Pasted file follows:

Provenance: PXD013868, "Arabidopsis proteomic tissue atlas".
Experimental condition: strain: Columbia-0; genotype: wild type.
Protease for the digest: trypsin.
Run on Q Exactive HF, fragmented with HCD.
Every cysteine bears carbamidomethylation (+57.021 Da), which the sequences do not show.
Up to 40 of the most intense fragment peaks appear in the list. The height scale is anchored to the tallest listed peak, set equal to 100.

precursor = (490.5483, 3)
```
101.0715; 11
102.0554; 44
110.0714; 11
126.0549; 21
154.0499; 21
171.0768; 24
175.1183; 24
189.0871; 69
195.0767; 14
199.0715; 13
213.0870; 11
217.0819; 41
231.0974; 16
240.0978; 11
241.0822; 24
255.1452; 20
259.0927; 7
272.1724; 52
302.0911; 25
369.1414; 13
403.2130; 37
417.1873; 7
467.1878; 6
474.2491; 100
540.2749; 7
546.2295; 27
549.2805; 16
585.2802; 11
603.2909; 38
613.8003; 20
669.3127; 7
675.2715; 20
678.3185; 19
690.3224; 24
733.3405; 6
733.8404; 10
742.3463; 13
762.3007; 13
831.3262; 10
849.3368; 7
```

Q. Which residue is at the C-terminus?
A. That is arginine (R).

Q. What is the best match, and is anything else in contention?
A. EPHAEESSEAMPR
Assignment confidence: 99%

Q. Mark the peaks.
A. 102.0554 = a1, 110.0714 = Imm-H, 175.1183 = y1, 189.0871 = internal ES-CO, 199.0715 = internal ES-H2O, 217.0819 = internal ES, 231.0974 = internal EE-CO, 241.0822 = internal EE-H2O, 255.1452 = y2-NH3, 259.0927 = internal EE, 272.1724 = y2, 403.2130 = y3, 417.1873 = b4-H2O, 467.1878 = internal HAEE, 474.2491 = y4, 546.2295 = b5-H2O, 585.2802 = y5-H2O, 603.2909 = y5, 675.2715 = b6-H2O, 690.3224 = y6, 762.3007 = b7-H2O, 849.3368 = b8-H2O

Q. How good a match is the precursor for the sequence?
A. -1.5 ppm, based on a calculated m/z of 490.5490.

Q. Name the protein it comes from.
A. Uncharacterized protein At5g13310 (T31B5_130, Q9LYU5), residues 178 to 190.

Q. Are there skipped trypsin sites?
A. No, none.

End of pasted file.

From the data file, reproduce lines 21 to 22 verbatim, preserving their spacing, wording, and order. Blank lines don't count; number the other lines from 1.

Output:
231.0974; 16
240.0978; 11